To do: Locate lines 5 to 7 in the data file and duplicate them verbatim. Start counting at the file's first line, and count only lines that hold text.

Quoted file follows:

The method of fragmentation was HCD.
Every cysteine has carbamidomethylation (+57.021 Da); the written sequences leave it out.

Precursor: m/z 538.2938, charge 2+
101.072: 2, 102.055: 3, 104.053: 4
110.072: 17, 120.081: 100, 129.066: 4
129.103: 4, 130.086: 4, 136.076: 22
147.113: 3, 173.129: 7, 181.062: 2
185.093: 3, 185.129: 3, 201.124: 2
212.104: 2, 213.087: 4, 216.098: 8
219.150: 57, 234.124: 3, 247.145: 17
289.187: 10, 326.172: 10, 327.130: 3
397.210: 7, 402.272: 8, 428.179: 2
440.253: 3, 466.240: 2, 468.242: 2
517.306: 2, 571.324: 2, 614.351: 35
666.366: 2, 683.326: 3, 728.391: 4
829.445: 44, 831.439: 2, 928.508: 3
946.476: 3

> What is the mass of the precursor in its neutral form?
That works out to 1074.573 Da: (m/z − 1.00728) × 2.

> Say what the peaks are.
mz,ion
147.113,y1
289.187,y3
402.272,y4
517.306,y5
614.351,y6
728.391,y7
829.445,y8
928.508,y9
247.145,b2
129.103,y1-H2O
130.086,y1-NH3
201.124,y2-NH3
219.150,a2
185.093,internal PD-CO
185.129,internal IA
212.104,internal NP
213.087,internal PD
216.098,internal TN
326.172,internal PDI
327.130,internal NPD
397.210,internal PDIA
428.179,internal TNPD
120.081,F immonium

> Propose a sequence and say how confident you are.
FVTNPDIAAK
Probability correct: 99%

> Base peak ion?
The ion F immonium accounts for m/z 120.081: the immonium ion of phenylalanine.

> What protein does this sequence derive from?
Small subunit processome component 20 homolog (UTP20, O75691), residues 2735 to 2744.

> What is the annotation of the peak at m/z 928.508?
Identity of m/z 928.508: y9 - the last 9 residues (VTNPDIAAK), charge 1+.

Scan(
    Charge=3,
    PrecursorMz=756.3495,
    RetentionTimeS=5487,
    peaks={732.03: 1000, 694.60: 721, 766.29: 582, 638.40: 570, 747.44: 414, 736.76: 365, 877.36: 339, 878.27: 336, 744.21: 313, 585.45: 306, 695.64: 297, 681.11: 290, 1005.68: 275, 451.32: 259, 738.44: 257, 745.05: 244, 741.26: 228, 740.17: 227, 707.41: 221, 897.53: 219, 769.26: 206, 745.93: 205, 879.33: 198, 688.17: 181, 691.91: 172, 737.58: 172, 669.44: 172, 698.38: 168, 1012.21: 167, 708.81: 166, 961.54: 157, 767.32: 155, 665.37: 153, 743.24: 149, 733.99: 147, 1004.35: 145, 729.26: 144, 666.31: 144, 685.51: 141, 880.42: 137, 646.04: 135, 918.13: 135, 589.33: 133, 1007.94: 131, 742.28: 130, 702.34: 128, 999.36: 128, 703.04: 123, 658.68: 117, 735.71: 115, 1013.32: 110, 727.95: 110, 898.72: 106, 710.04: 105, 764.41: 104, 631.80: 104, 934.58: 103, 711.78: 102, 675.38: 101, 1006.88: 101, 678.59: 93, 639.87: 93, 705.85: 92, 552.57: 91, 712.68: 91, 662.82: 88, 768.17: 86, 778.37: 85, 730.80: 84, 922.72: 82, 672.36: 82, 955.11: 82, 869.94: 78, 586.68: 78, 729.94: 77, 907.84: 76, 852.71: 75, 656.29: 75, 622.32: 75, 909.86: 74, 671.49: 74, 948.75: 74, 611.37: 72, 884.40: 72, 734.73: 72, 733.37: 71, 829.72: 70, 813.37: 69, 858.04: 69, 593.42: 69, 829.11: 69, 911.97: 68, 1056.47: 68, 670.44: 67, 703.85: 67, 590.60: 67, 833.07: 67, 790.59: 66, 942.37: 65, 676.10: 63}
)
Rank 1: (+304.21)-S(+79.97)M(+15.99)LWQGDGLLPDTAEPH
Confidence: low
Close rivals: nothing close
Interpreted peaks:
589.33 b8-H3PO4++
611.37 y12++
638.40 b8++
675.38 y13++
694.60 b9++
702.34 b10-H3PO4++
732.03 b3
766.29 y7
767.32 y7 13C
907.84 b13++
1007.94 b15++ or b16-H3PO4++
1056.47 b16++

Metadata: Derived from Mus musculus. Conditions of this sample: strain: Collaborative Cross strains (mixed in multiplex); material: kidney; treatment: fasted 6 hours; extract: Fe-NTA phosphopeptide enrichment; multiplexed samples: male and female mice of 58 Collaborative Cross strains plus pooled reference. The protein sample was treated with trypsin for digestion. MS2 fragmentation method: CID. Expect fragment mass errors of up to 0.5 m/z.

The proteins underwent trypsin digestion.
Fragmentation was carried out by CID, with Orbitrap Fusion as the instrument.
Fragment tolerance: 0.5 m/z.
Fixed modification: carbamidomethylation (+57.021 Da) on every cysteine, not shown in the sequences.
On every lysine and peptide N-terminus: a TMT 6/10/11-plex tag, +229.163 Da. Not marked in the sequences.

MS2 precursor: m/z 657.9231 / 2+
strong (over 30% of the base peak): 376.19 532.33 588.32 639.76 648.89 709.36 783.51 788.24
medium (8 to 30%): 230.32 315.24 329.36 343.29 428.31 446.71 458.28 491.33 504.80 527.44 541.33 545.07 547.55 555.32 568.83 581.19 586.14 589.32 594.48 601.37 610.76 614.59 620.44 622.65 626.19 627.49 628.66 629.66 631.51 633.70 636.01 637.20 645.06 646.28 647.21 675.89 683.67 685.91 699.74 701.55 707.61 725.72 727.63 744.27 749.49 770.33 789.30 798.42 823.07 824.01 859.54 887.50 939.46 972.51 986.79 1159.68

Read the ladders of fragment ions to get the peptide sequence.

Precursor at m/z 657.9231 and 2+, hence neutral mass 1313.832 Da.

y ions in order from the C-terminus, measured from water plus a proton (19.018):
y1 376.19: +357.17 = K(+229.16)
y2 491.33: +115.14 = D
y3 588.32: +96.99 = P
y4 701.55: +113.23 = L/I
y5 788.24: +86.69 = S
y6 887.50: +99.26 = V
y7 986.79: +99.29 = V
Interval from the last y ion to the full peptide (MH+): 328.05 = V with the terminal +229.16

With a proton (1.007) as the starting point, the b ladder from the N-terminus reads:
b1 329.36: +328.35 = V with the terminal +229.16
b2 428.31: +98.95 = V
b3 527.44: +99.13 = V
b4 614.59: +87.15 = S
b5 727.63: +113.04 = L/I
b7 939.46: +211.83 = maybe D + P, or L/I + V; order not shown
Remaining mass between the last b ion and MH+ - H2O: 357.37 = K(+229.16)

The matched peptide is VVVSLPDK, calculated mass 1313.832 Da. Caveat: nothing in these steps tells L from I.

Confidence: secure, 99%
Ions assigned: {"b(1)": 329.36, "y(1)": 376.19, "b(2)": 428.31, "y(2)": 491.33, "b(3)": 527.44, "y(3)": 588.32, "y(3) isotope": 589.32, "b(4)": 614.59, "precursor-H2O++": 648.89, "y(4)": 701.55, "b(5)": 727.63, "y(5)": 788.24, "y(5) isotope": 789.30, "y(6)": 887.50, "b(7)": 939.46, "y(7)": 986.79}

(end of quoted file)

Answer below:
110.072: 17, 120.081: 100, 129.066: 4
129.103: 4, 130.086: 4, 136.076: 22
147.113: 3, 173.129: 7, 181.062: 2